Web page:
Additional vessels were preincubated with the nitric oxide synthase inhibitor NG-nitro-L-arginine 10 micro Meter (n = 6, size 87.4 +/- 19.7 micro meter, range 60-114), the cyclooxygenase inhibitor indomethacin 10 micro Meter (n = 7, size 85.1 +/- 13.9 micro meter, range 69-108), or the KATP channel blocker glibenclamide 1 micro Meter (n = 6, size 90.0 +/- 7.8 micro meter, range 83-108). After preconstriction with U46619 1 micro Meter, the vessels were exposed to increasing concentrations of propofol as described above. Changes in the internal diameter were measured. Additional vessels (n = 8, size 95.6 +/- 13.4 micro meter, range 68-107) were denuded of the endothelium by repeatedly abrading the luminal surface with a human hair. Endothelial denudation was confirmed after preconstricting the vessel with U46619 1 micro Meter and then observing lack of dilation to acetylcholine 10 micro Meter, but presence of normal dilation to sodium nitroprusside 10 micro Meter. These vessels were then flushed with fresh Krebs solution, reequilibrated, and then exposed to propofol, as described above.
At the end of each experiment, the vessel chamber was flushed with fresh Krebs buffer and the vessel re-equilibrated at 37 degrees C. KCl was then added to a final concentration of 100 mM and the internal diameter was measured. Only those vessels that constricted by at least 15% to KCl at the end of each experiment were considered still viable and included for data analysis. Forty-three vessels (size 91.1 +/- 15.8 micro meter, range 56-123) from 23 rats, not counting the vessels used to test the stability of the preparation, met this criterion and are the subject of this report.
All drugs were dissolved in ultradistilled water, except that U46619 was dissolved in ethanol and water and glibenclamide was dissolved in dimethyl sulfoxide and water. Neither ethanol nor dimethyl sulfoxide had vasomotor effects at the concentrations used in this study.
Vasomotor responses of the vessels after 30 min of equilibration versus 90 min of equilibration were compared with Student's t-test (two-tailed). Whether propofol or the vehicle had any concentration-dependent effect on the vessel diameter was determined by a one-way analysis of variance (ANOVA) (Scheffe's linear contrast). The concentration response curves to propofol under various conditions were compared by multiway repeated-measures ANOVA, with post-hoc multiple pairwise comparison when the initial ANOVA yielded P < 0.05. Significance was considered as P < 0.05. All statistics were calculated using True Epistat Registered Trademark software (Epistat Services, Richardson, TX).
Both endothelium-intact and endothelium-denuded vessels reached their equilibration diameters within the first 10 min and thereafter showed neither spontaneously vasoconstrictive nor vasodilatory tendencies.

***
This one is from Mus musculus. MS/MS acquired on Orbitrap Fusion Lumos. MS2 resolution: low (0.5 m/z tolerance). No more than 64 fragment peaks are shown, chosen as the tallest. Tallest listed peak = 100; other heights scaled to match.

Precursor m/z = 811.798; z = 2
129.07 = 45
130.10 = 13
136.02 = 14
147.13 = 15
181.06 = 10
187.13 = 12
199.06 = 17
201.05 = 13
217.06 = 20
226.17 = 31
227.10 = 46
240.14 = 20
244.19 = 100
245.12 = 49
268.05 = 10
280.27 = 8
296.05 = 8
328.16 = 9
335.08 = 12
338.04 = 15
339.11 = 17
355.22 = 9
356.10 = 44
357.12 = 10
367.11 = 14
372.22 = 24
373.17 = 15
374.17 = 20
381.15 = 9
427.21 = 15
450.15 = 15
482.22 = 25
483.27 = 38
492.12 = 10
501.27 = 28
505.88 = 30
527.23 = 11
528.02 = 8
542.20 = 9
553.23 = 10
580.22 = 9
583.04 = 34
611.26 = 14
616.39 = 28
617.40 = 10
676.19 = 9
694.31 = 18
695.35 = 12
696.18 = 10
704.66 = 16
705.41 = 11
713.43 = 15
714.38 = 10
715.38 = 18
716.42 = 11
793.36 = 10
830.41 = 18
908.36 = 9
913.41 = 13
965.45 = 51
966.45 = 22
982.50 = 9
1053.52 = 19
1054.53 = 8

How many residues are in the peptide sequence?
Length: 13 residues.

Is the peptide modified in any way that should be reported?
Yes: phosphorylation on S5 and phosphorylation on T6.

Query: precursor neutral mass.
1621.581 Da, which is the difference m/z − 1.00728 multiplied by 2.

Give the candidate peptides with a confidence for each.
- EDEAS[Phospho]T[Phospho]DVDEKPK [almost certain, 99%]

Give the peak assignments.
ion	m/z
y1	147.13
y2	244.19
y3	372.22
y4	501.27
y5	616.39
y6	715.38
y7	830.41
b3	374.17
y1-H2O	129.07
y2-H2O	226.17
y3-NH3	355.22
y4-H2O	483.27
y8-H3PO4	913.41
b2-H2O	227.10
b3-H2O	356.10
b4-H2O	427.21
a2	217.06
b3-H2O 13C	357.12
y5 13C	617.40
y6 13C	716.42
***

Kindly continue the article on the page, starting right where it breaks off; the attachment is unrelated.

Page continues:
Responses of the endothelium-intact and endothelium-denuded vessels to U46619, acetylcholine, sodium nitro-prusside, and KCl after 30 min of equilibration versus after 90 min of equilibration were not significantly different Figure 1 and Figure 2. Although the endothelium-intact vessels dilated to acetylcholine, the endotheliumdenuded vessels did not dilate significantly to acetylcholine after constriction with U46619. Both types of vessels dilated in response to sodium nitroprusside. Rinsing and reequilibration between interventions returned the vessel diameter to the baseline.
Propofol produced a significant (P < 0.001), concentration-dependent dilation of U46619-preconstricted rat coronary arteries. The vehicle produced a minimal, but statistically significant (P < 0.05) dilation of the vessels. The difference between propofol and its vehicle was significant (P < 0.001) Figure 3; Table 1.
Propofol-induced dilation of U46619-preconstricted arteries was significantly attenuated by endothelial denudation (P < 0.001), pretreatment with L-NNA (P < 0.001), or pretreatment with indomethacin (P < 0.001). However, none of the three measures totally abolished propofol-induced dilation. Propofol produced mild, but statistically significant dilation of the vessels even after endothelial denudation (P < 0.01). Finally, pretreatment with glibenclamide did not affect the response of the vessels to propofol significantly (P = 0.22) Figure 4; Table 2.
Propofol, touted for its rapid onset and offset of anesthesia and favorable side effect profile, has been used extensively in ambulatory surgery. In addition, its use has been suggested in cardiac surgical settings and postcardiac surgical intensive care units [1,2] as well as for cardioversion . The rapid onset and offset of anesthesia from propofol is due to its high clearance. Clinically relevant blood concentrations of propofol include 0.8-1.0 micro gram/mL on awakening from propofol anesthesia [15-18], 1-2 micro gram/mL on long-term sedation in the intensive care unit [2,19], at least 2.5 micro gram/mL for satisfactory hypnosis , and 3-11 micro gram/mL for maintenance of satisfactory anesthesia . With a bolus induction dose of propofol, blood propofol concentrations of 14-18 micro gram/mL are attained . Based on these data, one can estimate that propofol blood concentrations from approximately 1 to nearly 20 micro gram/mL may be encountered in the clinical practice of anesthesia. Propofol protein binding is extensive and unbound fraction is at most 3% . In the clinical range, the unbound propofol would be 0.60 micro gram/mL (3.4 micro Meter) or less. The range of propofol concentrations used in this study, 0.25-25 micro gram/mL, encompasses the clinically meaningful total blood concentrations of propofol, from the subclinical to the supraclinical. The range of aqueous phase concentrations of propofol in this study, 0.22-1.9 micro gram/mL, however, represents the upper end (and higher) of the clinical range of the unbound fraction of propofol. It is not known whether it is only the unbound propofol that exerts a vasomotor effect, or whether any bound fraction, perhaps in a liposome, may have a vasomotor effect .